The following post was initially written and posted on February 7, 2016.
Installed again. Phew.
A week ago yesterday, five young men; Peter, Peter, Noah, Drew, and Will, and one middle aged one, completed a 45 minute door to door art installation.
No big deal if your art is, say, something you can set on the passenger seat of your vehicle. A different story altogether if it weighs more than you do, as that piece, entitled Root, does me. If you’re local, go check it out in person at SPQR, Fridays, this month, as a part of the Surreal group show.
One week later found trusty aid Hank Weaver and me continuing our months’ long preparations for another installation – this time, to move my piece Lacuna from the Colorado Springs Fine Arts Center’s Hybl Screening Room to a stairwell elsewhere in the museum.
Takes me back to the year 2000, when my family and I moved one house to the south. Assumed it would be the easiest move ever. Turned out to be the hardest one we ever made. Never assume.
Only, prior to yesterday, Hank and I had made sufficient preparation for the latest move. We’d made multiple forays into the ceiling above the intended new home for the suspended piece.
Back one night in December, donning headlamp and tool-laden backpack, Hank made the first dusty, exploratory mission into the ceiling. From the gallery below I listened to the sometimes muffled, sometimes frighteningly loud banging sounds Hank made as he crawled, shimmied, hefted, and squeezed himself past a minefield of exposed screw points, unsafe drop ceilings, crumbling, dusty chunks of concrete, etc.
After what seemed like an impossibly long time to go perhaps forty feet, my cell phone vibrated and Hank said he’d made it to the edge of the drop ceiling above where the museum wanted us to put the piece. There were, unfortunately, no I-beams to secure to anywhere nearby, and the tile roof directly above the intended location wasn’t weight bearing.
However, on either side of the 10-ft wide drop ceiling were the tops of the two vertical side walls – each, a sheet of 3/4″ plywood laminated to a sheet of 3/4″ drywall. Hank stood on one. Super secure.
So, after a dusty Hank exited the access hatch with his measurements, I set about to make two long steel beams to span the drop ceiling. They had to be made in halves, which would bolt together after Hank and I had them nearly in place, as to get anything 10′ long through the labyrinthine netherworld’s obstacles would have been impossible.
Here’s what I made:
In January, Hank and I returned to the museum one night after hours and installed the two beams. We brought three planks of wood, using them to span the beams we were placing approximately 45 inches apart in parallel, as a kind of deck for Hank to work on.
Yesterday, I made a run to Lowe’s around 8 am to pick up some stout rope, hardware, etc.
At 9 am, Hank met me at the shop and we grabbed a ladder, tools, furniture pads, etc., and headed to the museum.
By 1 pm, Hank had drilled two holes in the ceiling and secured the two cables I had fished up to him from the top of the ladder. We were ready for a tasty lunch in the museum’s upscale cafe, only neither of us were dressed for it. Hank, in particular, in ratty t-shirt, slacks, and sneakers, and fairly covered in a fine, white dust, looked like the sole survivor from an explosion in a flour factory.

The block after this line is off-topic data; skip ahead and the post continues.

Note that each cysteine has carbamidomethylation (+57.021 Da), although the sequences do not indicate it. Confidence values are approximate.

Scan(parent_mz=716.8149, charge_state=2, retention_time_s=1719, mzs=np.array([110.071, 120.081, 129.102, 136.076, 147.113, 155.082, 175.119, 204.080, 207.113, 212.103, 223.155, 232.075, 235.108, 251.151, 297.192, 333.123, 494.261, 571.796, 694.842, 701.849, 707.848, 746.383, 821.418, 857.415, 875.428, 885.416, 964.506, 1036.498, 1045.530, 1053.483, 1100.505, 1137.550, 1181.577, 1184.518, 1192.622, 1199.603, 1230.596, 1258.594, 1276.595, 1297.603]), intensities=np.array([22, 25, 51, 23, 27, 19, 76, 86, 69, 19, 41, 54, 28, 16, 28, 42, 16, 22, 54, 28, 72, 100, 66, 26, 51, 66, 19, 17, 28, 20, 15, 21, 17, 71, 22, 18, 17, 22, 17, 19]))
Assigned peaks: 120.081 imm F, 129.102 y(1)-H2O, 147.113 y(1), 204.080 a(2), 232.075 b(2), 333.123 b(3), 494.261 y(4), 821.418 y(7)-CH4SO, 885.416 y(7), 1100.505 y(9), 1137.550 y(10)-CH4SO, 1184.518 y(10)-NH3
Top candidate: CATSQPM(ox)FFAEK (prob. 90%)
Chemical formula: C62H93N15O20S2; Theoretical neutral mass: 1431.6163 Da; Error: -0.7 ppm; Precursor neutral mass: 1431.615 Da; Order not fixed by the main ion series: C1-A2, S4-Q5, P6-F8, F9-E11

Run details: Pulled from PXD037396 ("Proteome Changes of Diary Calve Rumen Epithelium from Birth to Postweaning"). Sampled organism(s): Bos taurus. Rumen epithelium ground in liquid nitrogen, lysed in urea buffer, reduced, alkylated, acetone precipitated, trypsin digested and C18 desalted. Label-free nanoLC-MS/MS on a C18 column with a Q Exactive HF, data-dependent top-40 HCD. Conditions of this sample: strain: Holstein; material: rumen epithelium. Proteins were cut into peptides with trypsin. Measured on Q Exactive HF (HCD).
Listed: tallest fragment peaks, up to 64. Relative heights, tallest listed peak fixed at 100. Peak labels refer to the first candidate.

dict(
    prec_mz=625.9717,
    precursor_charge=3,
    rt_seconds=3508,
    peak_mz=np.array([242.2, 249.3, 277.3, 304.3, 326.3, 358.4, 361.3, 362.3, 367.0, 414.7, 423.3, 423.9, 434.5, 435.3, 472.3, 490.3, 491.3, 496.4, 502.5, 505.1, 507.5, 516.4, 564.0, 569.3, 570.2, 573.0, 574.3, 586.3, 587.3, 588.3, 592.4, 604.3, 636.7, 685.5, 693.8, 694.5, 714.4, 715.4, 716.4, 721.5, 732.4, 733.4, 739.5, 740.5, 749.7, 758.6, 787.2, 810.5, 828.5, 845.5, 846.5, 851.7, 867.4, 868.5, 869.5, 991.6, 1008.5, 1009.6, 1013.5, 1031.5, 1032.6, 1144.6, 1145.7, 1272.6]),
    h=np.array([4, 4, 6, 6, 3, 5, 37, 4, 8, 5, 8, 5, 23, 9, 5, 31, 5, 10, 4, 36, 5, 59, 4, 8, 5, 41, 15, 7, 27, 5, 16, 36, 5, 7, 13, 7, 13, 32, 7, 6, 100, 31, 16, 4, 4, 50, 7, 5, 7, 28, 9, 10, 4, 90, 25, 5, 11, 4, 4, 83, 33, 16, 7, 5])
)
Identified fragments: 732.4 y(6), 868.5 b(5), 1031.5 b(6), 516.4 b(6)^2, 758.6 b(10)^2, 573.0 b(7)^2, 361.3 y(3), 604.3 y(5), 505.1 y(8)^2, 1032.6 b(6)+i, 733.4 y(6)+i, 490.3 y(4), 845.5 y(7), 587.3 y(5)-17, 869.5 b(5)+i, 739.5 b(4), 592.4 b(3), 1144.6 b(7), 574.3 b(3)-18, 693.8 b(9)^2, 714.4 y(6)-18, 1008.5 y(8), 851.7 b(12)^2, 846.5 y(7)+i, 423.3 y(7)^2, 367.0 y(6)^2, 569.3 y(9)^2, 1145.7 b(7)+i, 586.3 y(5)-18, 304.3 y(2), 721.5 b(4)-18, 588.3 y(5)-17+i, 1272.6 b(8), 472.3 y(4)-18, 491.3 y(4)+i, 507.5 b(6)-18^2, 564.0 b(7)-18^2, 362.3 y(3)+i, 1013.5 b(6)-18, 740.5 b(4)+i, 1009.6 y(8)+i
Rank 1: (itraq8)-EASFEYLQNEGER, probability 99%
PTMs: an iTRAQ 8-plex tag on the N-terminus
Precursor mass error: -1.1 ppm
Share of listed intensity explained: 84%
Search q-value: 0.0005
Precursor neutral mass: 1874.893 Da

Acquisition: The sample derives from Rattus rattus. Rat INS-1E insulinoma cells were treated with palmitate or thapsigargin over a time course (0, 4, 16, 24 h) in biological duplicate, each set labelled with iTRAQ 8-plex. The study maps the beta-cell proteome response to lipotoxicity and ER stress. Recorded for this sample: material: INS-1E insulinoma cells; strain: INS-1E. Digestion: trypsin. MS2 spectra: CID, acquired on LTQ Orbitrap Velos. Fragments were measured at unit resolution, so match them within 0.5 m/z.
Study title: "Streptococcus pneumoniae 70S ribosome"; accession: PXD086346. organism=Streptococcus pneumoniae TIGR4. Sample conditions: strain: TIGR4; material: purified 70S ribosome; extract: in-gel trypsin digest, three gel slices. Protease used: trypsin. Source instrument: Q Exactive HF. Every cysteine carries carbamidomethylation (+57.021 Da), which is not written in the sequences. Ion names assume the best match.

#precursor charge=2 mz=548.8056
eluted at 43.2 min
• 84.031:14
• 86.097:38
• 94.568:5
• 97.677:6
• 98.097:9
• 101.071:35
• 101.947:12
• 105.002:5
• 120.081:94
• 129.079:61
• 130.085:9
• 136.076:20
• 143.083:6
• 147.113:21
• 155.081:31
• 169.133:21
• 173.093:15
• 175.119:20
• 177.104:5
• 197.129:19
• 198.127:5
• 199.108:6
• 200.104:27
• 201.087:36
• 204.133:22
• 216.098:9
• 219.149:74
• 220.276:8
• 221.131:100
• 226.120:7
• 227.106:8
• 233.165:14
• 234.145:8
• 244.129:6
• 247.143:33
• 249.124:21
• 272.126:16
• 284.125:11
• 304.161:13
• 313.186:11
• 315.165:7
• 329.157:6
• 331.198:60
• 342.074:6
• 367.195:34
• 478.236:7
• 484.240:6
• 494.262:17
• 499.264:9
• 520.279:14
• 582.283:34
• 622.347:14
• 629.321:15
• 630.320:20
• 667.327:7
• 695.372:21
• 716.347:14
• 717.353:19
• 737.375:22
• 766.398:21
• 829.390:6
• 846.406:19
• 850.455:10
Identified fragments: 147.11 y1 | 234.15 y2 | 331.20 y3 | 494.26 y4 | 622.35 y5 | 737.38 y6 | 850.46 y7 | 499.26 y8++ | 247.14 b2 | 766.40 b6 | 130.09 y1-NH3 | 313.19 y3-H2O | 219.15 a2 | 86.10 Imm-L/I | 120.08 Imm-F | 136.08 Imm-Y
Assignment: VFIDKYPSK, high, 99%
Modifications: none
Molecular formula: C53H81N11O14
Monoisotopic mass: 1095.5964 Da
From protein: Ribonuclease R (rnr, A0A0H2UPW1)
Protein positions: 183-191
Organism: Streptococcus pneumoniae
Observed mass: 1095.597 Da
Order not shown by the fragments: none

Additional help arrived at 3 pm. Blake, Jeremiah, Floyd, Ian, Lee, and Luke met Hank and me in the Hybl Screening Room, where we detached Lacuna from its hanging cables and onto a rolling cart. 10 minutes later, the large rolling elevator door swung open on the museum’s second floor, and the piece was carted to the top of the stairs.
I’ll let the following photo essay, courtesy Floyd’s wife Flo, do the rest of the talking.
Except to add that, unlike my family’s short move which ended up being the most difficult one we’ve ever experienced, yesterday’s, like the week prior’s, was smooth sailing.
Some Jimmy Fallonesque, yet heartfelt, thank you’s are in order.
Thank you Blake for your belief in me.
Thank you, Tunson, for the same.
Thank you both, as well as Jeremiah, Gregory, Ian, Lee, and Luke, for your stellar assistance yesterday.
Thank you 3D Arts Shop, for your metal-cutting band saw, drill press, and welder.
Thank you, super heavy wood ladder, rolling cart, pulleys, ropes, cables, cable clamps, shop-made beams, and extension ladders, for not failing.
Thank you, stretch wrap, for binding said extension ladders together at their tops, forming an A frame, in order to access the ceiling above the piece, to attach one set of cables and detach another.
Thank you, Fitbit, for recording the day’s mileage: 9.01.
Thank you, Flo, occasional ping pong partner, for today’s documentary photography.
Thank you, custodial staff, for sweeping up Hank’s dusty tracks.
Thank you, security guards, for opening the doors.
Thank you, Diebenkorn, for your inspiration, whenever we walked by your work in the galleries. As well as you, Sargent, Marisol…
Thank you, Hank’s pickup truck, for not exploding. You are a wonder.
Thank you, Colorado Springs Fine Arts Center at Colorado College, for allowing me to display my work in your venerable institution.
Thank you, Hank’s parents, for producing Hank.
Thank you, impossibly small access hatch, for doing the same. (See last photo)
Thank you Nan, for leaving the lights on and the home fire burning.
Last but not least, thank you, God, for all these “hands”, especially my own.